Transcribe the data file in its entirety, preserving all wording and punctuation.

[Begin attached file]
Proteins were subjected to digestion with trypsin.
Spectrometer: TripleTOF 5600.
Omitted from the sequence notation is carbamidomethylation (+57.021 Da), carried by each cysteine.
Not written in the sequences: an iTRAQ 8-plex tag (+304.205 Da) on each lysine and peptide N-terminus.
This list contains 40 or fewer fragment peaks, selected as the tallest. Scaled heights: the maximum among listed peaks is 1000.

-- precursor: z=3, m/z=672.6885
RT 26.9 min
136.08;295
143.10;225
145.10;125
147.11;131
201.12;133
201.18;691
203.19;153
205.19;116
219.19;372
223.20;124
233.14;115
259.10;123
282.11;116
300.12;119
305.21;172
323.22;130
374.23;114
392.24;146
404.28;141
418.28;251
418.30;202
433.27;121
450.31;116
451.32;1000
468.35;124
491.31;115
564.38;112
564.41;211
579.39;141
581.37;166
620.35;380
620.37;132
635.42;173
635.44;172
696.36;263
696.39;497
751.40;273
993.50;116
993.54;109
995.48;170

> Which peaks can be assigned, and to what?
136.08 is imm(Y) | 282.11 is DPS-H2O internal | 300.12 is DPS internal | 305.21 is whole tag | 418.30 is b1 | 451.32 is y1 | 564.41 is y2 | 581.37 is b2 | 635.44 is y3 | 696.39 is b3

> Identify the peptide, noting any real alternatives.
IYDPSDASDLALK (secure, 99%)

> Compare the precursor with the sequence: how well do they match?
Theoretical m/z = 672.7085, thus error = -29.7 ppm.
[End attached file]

Proteins were subjected to digestion with trypsin.
Spectrometer: TripleTOF 5600.
Omitted from the sequence notation is carbamidomethylation (+57.021 Da), carried by each cysteine.
Not written in the sequences: an iTRAQ 8-plex tag (+304.205 Da) on each lysine and peptide N-terminus.
This list contains 40 or fewer fragment peaks, selected as the tallest. Scaled heights: the maximum among listed peaks is 1000.

-- precursor: z=3, m/z=672.6885
RT 26.9 min
136.08;295
143.10;225
145.10;125
147.11;131
201.12;133
201.18;691
203.19;153
205.19;116
219.19;372
223.20;124
233.14;115
259.10;123
282.11;116
300.12;119
305.21;172
323.22;130
374.23;114
392.24;146
404.28;141
418.28;251
418.30;202
433.27;121
450.31;116
451.32;1000
468.35;124
491.31;115
564.38;112
564.41;211
579.39;141
581.37;166
620.35;380
620.37;132
635.42;173
635.44;172
696.36;263
696.39;497
751.40;273
993.50;116
993.54;109
995.48;170

> Which peaks can be assigned, and to what?
136.08 is imm(Y) | 282.11 is DPS-H2O internal | 300.12 is DPS internal | 305.21 is whole tag | 418.30 is b1 | 451.32 is y1 | 564.41 is y2 | 581.37 is b2 | 635.44 is y3 | 696.39 is b3

> Identify the peptide, noting any real alternatives.
IYDPSDASDLALK (secure, 99%)

> Compare the precursor with the sequence: how well do they match?
Theoretical m/z = 672.7085, thus error = -29.7 ppm.